For instance, a 4-hour marathoner who saves 4 percent energy will run 4 percent faster (9 minutes and 36 seconds, or a 3:50:24 marathon), whereas a 2-hour marathoner will run only about 2.5 percent faster (3 minutes, or a 1:57:00 marathon).
    I do believe they did their math due diligence, and in mathematical theory, this is all well and good. But if EK got a 3-minute help from the shoes, PLUS the minutes he saved from the perfect conditions, pacing, and air-blockers, we should have seen 1:55, to which you say, well maybe he COULD have, if the pace asked for it, and then I say, but he didn't. We have fact and then we have conjecture. I am a born skeptic. When he runs the 1:55, I will apologize and admit my premise flawed. Your mileage may vary (which is also my point).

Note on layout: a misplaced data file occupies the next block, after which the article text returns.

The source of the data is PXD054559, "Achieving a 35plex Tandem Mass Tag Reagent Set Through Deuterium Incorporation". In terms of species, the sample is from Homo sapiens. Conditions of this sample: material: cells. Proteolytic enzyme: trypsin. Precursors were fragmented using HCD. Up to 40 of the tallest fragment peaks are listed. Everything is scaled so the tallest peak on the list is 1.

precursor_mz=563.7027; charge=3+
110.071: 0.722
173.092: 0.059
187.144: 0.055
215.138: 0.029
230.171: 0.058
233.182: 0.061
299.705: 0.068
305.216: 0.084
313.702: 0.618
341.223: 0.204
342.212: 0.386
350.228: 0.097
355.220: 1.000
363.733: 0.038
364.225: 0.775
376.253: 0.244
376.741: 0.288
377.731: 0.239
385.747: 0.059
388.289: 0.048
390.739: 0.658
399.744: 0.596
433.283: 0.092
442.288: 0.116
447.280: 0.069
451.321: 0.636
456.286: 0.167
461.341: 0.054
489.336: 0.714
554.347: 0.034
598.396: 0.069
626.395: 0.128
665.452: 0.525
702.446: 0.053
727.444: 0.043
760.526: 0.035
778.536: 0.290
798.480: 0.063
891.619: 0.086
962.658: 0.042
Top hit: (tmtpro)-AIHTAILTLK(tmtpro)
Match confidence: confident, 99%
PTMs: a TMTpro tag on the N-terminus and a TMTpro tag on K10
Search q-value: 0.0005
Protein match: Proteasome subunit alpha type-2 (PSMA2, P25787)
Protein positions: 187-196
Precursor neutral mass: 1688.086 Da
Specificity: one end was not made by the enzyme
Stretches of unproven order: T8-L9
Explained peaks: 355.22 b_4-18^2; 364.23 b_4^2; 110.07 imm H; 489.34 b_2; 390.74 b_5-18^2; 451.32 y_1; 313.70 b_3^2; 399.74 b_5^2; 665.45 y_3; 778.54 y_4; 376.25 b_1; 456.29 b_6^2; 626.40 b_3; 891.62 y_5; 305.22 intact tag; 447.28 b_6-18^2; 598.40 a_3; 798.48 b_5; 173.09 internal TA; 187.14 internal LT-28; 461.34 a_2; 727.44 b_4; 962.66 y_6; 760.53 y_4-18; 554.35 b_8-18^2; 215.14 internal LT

You can keep calling me a dunder-head, but I did do the homework. I just remain unconvinced of the value of the term '4% less energy' in the real world of the stop-watch. I apologize if this really upsets you.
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    #43
    Athletes mention the "trampolining" affect from the Vaprofly shoes. The newest version has a separation between back and front half of the sole. It also looks thicker than earlier models. If the shoes move from 3% to 5% (to 10% !) as the soles get thicker and technology improves, then should they be banned ?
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    #44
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    No....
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    #45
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    The ghost of Abebe Bikila wants to know why the pansies of today need to wear shoes at all.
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    #46
    This feels like the nonsense with the green catapoles in 1972. Those poles were available to any athlete who wanted to use them.